Ms Tsang said Hong Kong’s medical and healthcare sectors are presented with additional opportunities because of the close ties between the local and mainland healthcare markets, coupled with the city’s role as an R&D hub for the industry and a major fundraising centre for biotechnology companies.
“Hong Kong possesses first-rate R&D talent, a strategic location close to production centres in the Guangdong-Hong Kong-Macao Greater Bay Area, a robust intellectual property protection regime and extensive international business networks. All these together make Hong Kong the ideal platform for developing smart healthcare,” Ms Tsang said.
Highlighting Hong Kong’s role as a regional healthcare investment platform, the Hong Kong Special Administrative Region Government and the HKTDC will hold the inaugural Asia Summit on Global Health on 24 November. Themed “Shaping a Resilient and Sustainable Future”, the hybrid online-offline event will examine business and cooperation opportunities in Asia’s healthcare sector. The event will include exhibitions, project presentations and Deal Flow Matchmaking sessions to facilitate business discussions and investment partnerships.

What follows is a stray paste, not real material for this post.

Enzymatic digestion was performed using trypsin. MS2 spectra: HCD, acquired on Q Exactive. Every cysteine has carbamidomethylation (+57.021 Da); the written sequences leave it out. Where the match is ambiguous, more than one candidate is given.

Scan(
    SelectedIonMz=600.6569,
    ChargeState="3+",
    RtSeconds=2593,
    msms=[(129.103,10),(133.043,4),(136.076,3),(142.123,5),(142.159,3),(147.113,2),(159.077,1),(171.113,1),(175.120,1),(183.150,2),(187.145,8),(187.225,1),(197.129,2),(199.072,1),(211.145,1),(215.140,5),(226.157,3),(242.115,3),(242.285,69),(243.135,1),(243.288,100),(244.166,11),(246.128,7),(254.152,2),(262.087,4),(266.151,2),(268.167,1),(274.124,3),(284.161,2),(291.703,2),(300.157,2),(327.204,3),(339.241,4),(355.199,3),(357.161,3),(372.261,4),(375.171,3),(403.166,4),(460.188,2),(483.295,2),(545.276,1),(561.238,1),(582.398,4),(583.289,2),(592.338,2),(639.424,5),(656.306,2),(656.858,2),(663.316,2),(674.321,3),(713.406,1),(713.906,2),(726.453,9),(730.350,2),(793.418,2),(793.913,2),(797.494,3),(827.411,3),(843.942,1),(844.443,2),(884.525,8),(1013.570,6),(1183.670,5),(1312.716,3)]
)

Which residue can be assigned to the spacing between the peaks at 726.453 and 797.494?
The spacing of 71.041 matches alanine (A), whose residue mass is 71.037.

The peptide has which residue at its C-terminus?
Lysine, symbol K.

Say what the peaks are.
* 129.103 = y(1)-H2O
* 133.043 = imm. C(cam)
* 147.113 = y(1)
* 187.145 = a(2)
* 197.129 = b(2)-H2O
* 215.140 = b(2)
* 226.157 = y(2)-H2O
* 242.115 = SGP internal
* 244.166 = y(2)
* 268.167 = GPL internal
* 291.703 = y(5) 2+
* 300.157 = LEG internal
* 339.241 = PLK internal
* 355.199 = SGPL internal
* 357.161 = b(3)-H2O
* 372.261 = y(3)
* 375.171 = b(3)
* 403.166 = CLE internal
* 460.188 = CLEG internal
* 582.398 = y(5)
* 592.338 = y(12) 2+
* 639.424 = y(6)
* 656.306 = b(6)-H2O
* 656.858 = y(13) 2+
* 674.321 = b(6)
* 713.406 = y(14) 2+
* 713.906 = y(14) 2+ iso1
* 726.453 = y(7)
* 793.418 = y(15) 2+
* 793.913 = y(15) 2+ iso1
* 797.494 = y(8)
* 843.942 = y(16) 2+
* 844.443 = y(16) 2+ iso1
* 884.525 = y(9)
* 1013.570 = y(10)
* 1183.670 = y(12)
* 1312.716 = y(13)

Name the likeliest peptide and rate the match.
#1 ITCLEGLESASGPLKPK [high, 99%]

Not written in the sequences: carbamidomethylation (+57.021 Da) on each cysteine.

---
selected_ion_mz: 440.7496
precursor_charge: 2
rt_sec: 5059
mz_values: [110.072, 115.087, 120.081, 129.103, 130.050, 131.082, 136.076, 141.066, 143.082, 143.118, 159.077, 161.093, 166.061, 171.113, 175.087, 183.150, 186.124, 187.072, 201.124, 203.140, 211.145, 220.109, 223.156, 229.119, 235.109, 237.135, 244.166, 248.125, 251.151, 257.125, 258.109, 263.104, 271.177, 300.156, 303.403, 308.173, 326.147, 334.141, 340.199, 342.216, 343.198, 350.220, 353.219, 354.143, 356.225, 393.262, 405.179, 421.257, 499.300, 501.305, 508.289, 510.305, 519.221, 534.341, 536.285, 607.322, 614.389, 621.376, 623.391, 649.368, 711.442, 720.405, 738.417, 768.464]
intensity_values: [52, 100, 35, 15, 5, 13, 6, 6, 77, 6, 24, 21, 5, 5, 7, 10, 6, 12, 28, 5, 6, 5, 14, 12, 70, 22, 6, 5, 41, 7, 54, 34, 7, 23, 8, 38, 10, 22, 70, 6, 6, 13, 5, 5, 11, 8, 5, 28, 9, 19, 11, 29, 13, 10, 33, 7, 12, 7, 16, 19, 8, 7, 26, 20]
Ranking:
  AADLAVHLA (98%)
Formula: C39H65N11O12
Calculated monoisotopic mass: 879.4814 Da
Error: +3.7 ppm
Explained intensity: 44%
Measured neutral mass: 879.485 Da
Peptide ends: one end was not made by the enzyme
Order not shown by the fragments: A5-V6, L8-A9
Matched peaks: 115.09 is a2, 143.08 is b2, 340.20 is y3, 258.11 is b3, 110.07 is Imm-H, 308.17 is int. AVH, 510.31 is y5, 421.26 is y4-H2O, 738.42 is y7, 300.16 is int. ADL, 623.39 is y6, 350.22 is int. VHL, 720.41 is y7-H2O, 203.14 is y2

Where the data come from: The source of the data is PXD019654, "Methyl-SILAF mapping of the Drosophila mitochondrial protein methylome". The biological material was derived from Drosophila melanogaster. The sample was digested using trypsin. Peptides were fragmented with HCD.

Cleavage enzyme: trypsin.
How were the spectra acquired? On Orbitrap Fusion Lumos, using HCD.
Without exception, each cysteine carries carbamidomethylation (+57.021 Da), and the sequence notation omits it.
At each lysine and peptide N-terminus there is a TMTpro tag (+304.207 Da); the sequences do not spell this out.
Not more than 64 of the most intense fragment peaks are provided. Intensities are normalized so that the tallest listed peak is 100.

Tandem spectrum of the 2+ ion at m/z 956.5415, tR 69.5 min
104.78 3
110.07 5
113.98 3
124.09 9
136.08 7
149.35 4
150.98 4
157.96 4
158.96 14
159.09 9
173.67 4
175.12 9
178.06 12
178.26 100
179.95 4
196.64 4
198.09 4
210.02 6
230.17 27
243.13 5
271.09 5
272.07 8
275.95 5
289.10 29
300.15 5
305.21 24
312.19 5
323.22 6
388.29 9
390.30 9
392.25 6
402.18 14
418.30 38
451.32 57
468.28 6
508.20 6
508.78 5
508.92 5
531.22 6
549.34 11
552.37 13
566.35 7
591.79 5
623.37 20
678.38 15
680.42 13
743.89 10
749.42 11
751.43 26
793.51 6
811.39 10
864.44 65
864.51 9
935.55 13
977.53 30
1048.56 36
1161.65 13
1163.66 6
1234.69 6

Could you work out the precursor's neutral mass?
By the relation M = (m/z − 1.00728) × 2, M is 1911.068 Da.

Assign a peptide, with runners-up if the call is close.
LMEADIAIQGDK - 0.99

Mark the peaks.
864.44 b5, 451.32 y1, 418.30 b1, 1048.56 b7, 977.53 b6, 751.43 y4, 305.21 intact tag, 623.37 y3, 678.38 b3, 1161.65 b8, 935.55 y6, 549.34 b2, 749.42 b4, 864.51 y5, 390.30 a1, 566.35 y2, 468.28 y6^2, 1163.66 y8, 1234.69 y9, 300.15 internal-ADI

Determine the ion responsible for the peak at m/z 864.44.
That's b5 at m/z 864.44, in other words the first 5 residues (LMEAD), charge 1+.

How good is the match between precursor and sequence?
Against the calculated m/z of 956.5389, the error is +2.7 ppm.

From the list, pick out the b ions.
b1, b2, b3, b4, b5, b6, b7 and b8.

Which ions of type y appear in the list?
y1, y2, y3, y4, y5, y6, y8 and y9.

Ms Tsang was speaking as the HKTDC announced its Export Index for the third quarter (Q3) of this year. The index fell 9.7 points to its first-quarter level of 39.0 after rising for five consecutive quarters, as sector and market sub-indexes declined across the board. The latest survey results indicate perceived uncertainties over Hong Kong’s export performance in coming months, especially during the traditional peak Christmas season.HKTDC Director of Research Nicholas Kwan said uncertainty over COVID and surging transport costs undermined business confidence in the city’s exports for the near term.